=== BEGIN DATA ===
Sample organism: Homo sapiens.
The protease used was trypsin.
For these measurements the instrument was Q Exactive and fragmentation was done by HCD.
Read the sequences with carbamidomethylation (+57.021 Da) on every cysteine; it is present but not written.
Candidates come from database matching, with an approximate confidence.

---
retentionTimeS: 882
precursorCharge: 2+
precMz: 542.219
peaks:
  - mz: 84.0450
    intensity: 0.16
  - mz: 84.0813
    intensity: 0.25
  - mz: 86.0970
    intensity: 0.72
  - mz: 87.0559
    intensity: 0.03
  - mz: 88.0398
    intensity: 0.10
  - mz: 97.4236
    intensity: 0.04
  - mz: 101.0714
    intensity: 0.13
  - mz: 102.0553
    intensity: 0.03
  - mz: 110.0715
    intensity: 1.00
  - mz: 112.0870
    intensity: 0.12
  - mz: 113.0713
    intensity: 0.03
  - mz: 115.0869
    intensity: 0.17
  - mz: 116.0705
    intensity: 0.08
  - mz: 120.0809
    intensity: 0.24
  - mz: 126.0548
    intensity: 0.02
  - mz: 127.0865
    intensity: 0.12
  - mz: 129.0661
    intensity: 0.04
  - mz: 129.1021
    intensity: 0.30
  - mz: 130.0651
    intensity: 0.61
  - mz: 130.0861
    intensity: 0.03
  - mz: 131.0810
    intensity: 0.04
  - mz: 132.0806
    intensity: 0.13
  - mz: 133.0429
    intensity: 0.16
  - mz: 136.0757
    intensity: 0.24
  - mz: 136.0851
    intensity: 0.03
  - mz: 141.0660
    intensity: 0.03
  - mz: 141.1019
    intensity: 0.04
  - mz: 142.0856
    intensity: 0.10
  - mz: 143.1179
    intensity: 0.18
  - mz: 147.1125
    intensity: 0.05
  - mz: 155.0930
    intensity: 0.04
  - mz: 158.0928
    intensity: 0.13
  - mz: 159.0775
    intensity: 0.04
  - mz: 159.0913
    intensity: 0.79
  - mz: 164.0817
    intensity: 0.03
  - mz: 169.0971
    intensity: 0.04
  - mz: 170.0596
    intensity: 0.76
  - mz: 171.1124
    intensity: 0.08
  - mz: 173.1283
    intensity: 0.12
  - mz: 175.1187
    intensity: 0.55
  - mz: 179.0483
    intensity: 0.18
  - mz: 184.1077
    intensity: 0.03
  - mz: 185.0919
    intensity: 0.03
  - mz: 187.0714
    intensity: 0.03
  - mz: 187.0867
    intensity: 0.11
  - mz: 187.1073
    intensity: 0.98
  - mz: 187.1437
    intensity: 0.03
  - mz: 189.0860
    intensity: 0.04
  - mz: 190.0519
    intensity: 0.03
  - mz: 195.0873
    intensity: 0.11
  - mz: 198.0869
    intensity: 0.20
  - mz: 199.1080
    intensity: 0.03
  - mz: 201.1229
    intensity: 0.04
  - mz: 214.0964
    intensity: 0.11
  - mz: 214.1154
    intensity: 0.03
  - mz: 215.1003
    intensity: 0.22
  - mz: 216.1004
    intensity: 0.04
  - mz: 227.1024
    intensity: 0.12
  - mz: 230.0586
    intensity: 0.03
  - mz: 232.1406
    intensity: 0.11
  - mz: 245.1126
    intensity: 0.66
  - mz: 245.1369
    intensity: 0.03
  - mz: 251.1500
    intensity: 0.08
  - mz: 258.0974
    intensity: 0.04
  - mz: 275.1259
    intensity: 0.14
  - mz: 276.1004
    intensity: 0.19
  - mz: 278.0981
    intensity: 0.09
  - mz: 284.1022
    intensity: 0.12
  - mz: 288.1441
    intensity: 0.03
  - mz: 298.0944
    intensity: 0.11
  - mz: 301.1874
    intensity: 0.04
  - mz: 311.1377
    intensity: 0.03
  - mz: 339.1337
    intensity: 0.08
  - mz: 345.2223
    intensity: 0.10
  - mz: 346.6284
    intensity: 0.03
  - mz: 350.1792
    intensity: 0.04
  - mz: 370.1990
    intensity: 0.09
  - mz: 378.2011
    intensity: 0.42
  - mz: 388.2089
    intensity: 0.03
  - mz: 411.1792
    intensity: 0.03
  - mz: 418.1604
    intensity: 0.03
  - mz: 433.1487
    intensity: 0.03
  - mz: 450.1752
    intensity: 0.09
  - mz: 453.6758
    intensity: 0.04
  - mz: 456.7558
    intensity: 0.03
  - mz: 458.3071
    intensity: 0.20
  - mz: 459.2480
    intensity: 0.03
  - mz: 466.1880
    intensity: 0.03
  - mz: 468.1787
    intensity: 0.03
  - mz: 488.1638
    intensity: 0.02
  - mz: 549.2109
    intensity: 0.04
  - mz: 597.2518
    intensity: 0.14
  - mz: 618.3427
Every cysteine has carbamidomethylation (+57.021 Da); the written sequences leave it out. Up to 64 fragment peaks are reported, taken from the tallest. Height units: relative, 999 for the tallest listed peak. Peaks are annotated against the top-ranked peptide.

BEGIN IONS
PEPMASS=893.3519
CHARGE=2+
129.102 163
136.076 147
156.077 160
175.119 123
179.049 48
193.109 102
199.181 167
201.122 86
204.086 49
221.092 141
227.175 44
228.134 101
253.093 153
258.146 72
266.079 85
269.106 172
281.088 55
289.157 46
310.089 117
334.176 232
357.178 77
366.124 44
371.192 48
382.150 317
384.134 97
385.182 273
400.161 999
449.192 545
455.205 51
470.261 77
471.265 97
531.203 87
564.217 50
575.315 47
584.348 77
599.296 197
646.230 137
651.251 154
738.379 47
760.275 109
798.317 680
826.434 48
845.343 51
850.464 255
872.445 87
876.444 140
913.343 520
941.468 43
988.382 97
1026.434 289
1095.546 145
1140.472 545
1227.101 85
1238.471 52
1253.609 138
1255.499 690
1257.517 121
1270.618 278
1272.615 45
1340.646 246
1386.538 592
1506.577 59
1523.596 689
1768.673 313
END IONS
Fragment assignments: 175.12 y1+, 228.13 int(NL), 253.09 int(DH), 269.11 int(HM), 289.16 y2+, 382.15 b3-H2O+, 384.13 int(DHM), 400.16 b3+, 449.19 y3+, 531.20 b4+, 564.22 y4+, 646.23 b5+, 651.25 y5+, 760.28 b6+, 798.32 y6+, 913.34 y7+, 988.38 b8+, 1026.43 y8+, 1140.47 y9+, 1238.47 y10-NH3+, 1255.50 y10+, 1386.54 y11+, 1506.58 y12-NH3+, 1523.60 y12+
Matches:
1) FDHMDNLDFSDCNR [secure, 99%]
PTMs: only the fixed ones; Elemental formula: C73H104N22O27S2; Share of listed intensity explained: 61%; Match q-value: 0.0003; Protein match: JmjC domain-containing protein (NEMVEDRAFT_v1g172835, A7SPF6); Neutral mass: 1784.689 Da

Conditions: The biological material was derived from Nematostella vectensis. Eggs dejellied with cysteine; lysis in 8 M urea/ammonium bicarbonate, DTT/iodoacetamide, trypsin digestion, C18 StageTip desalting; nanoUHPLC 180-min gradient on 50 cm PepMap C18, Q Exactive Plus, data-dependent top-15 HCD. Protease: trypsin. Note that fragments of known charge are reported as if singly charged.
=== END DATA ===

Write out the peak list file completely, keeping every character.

Sample organism: Homo sapiens.
The protease used was trypsin.
For these measurements the instrument was Q Exactive and fragmentation was done by HCD.
Read the sequences with carbamidomethylation (+57.021 Da) on every cysteine; it is present but not written.
Candidates come from database matching, with an approximate confidence.

---
retentionTimeS: 882
precursorCharge: 2+
precMz: 542.219
peaks:
  - mz: 84.0450
    intensity: 0.16
  - mz: 84.0813
    intensity: 0.25
  - mz: 86.0970
    intensity: 0.72
  - mz: 87.0559
    intensity: 0.03
  - mz: 88.0398
    intensity: 0.10
  - mz: 97.4236
    intensity: 0.04
  - mz: 101.0714
    intensity: 0.13
  - mz: 102.0553
    intensity: 0.03
  - mz: 110.0715
    intensity: 1.00
  - mz: 112.0870
    intensity: 0.12
  - mz: 113.0713
    intensity: 0.03
  - mz: 115.0869
    intensity: 0.17
  - mz: 116.0705
    intensity: 0.08
  - mz: 120.0809
    intensity: 0.24
  - mz: 126.0548
    intensity: 0.02
  - mz: 127.0865
    intensity: 0.12
  - mz: 129.0661
    intensity: 0.04
  - mz: 129.1021
    intensity: 0.30
  - mz: 130.0651
    intensity: 0.61
  - mz: 130.0861
    intensity: 0.03
  - mz: 131.0810
    intensity: 0.04
  - mz: 132.0806
    intensity: 0.13
  - mz: 133.0429
    intensity: 0.16
  - mz: 136.0757
    intensity: 0.24
  - mz: 136.0851
    intensity: 0.03
  - mz: 141.0660
    intensity: 0.03
  - mz: 141.1019
    intensity: 0.04
  - mz: 142.0856
    intensity: 0.10
  - mz: 143.1179
    intensity: 0.18
  - mz: 147.1125
    intensity: 0.05
  - mz: 155.0930
    intensity: 0.04
  - mz: 158.0928
    intensity: 0.13
  - mz: 159.0775
    intensity: 0.04
  - mz: 159.0913
    intensity: 0.79
  - mz: 164.0817
    intensity: 0.03
  - mz: 169.0971
    intensity: 0.04
  - mz: 170.0596
    intensity: 0.76
  - mz: 171.1124
    intensity: 0.08
  - mz: 173.1283
    intensity: 0.12
  - mz: 175.1187
    intensity: 0.55
  - mz: 179.0483
    intensity: 0.18
  - mz: 184.1077
    intensity: 0.03
  - mz: 185.0919
    intensity: 0.03
  - mz: 187.0714
    intensity: 0.03
  - mz: 187.0867
    intensity: 0.11
  - mz: 187.1073
    intensity: 0.98
  - mz: 187.1437
    intensity: 0.03
  - mz: 189.0860
    intensity: 0.04
  - mz: 190.0519
    intensity: 0.03
  - mz: 195.0873
    intensity: 0.11
  - mz: 198.0869
    intensity: 0.20
  - mz: 199.1080
    intensity: 0.03
  - mz: 201.1229
    intensity: 0.04
  - mz: 214.0964
    intensity: 0.11
  - mz: 214.1154
    intensity: 0.03
  - mz: 215.1003
    intensity: 0.22
  - mz: 216.1004
    intensity: 0.04
  - mz: 227.1024
    intensity: 0.12
  - mz: 230.0586
    intensity: 0.03
  - mz: 232.1406
    intensity: 0.11
  - mz: 245.1126
    intensity: 0.66
  - mz: 245.1369
    intensity: 0.03
  - mz: 251.1500
    intensity: 0.08
  - mz: 258.0974
    intensity: 0.04
  - mz: 275.1259
    intensity: 0.14
  - mz: 276.1004
    intensity: 0.19
  - mz: 278.0981
    intensity: 0.09
  - mz: 284.1022
    intensity: 0.12
  - mz: 288.1441
    intensity: 0.03
  - mz: 298.0944
    intensity: 0.11
  - mz: 301.1874
    intensity: 0.04
  - mz: 311.1377
    intensity: 0.03
  - mz: 339.1337
    intensity: 0.08
  - mz: 345.2223
    intensity: 0.10
  - mz: 346.6284
    intensity: 0.03
  - mz: 350.1792
    intensity: 0.04
  - mz: 370.1990
    intensity: 0.09
  - mz: 378.2011
    intensity: 0.42
  - mz: 388.2089
    intensity: 0.03
  - mz: 411.1792
    intensity: 0.03
  - mz: 418.1604
    intensity: 0.03
  - mz: 433.1487
    intensity: 0.03
  - mz: 450.1752
    intensity: 0.09
  - mz: 453.6758
    intensity: 0.04
  - mz: 456.7558
    intensity: 0.03
  - mz: 458.3071
    intensity: 0.20
  - mz: 459.2480
    intensity: 0.03
  - mz: 466.1880
    intensity: 0.03
  - mz: 468.1787
    intensity: 0.03
  - mz: 488.1638
    intensity: 0.02
  - mz: 549.2109
    intensity: 0.04
  - mz: 597.2518
    intensity: 0.14
  - mz: 618.3427
Every cysteine has carbamidomethylation (+57.021 Da); the written sequences leave it out. Up to 64 fragment peaks are reported, taken from the tallest. Height units: relative, 999 for the tallest listed peak. Peaks are annotated against the top-ranked peptide.

BEGIN IONS
PEPMASS=893.3519
CHARGE=2+
129.102 163
136.076 147
156.077 160
175.119 123
179.049 48
193.109 102
199.181 167
201.122 86
204.086 49
221.092 141
227.175 44
228.134 101
253.093 153
258.146 72
266.079 85
269.106 172
281.088 55
289.157 46
310.089 117
334.176 232
357.178 77
366.124 44
371.192 48
382.150 317
384.134 97
385.182 273
400.161 999
449.192 545
455.205 51
470.261 77
471.265 97
531.203 87
564.217 50
575.315 47
584.348 77
599.296 197
646.230 137
651.251 154
738.379 47
760.275 109
798.317 680
826.434 48
845.343 51
850.464 255
872.445 87
876.444 140
913.343 520
941.468 43
988.382 97
1026.434 289
1095.546 145
1140.472 545
1227.101 85
1238.471 52
1253.609 138
1255.499 690
1257.517 121
1270.618 278
1272.615 45
1340.646 246
1386.538 592
1506.577 59
1523.596 689
1768.673 313
END IONS
Fragment assignments: 175.12 y1+, 228.13 int(NL), 253.09 int(DH), 269.11 int(HM), 289.16 y2+, 382.15 b3-H2O+, 384.13 int(DHM), 400.16 b3+, 449.19 y3+, 531.20 b4+, 564.22 y4+, 646.23 b5+, 651.25 y5+, 760.28 b6+, 798.32 y6+, 913.34 y7+, 988.38 b8+, 1026.43 y8+, 1140.47 y9+, 1238.47 y10-NH3+, 1255.50 y10+, 1386.54 y11+, 1506.58 y12-NH3+, 1523.60 y12+
Matches:
1) FDHMDNLDFSDCNR [secure, 99%]
PTMs: only the fixed ones; Elemental formula: C73H104N22O27S2; Share of listed intensity explained: 61%; Match q-value: 0.0003; Protein match: JmjC domain-containing protein (NEMVEDRAFT_v1g172835, A7SPF6); Neutral mass: 1784.689 Da

Conditions: The biological material was derived from Nematostella vectensis. Eggs dejellied with cysteine; lysis in 8 M urea/ammonium bicarbonate, DTT/iodoacetamide, trypsin digestion, C18 StageTip desalting; nanoUHPLC 180-min gradient on 50 cm PepMap C18, Q Exactive Plus, data-dependent top-15 HCD. Protease: trypsin. Note that fragments of known charge are reported as if singly charged.